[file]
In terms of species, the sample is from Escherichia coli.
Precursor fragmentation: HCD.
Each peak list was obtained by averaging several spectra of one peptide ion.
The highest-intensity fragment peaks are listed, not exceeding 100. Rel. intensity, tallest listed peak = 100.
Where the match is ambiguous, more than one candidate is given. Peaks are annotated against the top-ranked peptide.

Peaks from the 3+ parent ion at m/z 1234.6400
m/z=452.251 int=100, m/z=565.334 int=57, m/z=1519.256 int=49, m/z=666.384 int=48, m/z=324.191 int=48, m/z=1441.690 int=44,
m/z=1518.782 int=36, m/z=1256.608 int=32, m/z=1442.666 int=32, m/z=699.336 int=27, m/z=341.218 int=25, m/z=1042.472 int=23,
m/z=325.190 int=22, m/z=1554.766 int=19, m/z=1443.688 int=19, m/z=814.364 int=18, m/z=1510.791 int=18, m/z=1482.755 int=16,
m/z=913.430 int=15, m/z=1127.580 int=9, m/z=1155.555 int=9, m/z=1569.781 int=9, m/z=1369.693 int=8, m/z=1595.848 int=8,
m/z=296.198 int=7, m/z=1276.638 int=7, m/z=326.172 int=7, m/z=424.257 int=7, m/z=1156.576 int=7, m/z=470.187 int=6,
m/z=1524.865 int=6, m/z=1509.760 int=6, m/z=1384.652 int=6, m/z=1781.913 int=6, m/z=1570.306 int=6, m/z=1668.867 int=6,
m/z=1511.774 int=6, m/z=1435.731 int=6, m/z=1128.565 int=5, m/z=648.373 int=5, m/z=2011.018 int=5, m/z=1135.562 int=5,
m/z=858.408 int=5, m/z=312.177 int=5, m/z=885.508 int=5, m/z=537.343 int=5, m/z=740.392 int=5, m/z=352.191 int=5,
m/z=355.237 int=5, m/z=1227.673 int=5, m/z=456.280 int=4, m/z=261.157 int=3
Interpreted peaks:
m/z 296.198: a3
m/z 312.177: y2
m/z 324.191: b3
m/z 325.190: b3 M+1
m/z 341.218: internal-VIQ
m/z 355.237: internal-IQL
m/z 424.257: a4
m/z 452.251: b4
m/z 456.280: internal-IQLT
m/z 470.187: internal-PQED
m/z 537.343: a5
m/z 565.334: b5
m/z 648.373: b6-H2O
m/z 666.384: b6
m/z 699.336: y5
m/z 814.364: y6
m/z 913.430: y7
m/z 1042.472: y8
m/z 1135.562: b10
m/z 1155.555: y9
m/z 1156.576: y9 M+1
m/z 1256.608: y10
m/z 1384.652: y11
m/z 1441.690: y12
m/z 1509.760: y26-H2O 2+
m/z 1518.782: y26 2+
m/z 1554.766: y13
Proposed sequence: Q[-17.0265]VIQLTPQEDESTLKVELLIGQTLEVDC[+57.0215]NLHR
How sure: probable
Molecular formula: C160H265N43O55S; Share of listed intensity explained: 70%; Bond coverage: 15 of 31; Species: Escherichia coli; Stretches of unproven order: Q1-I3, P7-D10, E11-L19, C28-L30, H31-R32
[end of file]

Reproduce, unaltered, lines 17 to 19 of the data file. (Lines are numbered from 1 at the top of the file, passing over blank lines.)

m/z 296.198: a3
m/z 312.177: y2
m/z 324.191: b3